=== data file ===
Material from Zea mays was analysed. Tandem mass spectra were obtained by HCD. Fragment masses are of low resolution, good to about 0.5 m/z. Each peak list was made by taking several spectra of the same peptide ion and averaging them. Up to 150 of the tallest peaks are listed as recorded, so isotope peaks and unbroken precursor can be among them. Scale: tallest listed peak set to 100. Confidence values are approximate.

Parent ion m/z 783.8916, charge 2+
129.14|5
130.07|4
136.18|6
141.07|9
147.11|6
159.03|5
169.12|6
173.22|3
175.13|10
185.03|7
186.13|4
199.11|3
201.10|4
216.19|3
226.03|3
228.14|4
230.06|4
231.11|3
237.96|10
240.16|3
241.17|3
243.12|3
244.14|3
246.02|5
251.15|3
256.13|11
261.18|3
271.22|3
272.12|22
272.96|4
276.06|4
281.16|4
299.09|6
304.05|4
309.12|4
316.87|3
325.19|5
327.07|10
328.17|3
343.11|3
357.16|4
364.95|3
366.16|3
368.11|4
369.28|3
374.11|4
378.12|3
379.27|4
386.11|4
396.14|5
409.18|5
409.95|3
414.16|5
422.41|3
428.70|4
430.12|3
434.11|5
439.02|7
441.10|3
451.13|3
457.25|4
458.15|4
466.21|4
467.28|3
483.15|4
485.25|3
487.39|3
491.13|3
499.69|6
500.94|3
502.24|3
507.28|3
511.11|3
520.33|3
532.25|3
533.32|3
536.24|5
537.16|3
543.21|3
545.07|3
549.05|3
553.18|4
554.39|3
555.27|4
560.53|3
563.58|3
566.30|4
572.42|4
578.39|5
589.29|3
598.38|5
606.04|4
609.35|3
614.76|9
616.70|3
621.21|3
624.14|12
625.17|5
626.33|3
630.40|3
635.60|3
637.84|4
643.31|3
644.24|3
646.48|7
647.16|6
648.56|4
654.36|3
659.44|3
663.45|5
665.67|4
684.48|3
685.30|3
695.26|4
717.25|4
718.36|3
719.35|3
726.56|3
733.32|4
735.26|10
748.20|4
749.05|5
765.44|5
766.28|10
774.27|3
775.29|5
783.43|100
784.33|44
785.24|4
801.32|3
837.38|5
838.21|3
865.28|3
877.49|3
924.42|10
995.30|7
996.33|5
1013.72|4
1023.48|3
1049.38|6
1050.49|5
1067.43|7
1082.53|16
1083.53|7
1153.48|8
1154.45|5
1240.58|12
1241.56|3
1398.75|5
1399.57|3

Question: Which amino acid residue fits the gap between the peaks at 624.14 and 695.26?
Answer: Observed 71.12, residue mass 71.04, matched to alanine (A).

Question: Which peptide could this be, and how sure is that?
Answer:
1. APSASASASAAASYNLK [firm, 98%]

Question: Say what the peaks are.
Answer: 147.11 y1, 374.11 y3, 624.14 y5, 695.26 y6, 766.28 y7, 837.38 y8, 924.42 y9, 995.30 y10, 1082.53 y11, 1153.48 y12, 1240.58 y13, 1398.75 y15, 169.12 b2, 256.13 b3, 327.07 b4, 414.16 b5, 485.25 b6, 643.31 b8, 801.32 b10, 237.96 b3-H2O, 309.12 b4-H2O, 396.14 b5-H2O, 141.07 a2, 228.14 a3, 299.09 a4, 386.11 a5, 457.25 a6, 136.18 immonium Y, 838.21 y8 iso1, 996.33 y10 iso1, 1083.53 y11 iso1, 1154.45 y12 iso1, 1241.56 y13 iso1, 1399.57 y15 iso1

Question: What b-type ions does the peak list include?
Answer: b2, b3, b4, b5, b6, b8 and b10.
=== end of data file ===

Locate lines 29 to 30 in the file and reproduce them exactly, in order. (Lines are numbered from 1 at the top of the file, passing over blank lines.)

261.18|3
271.22|3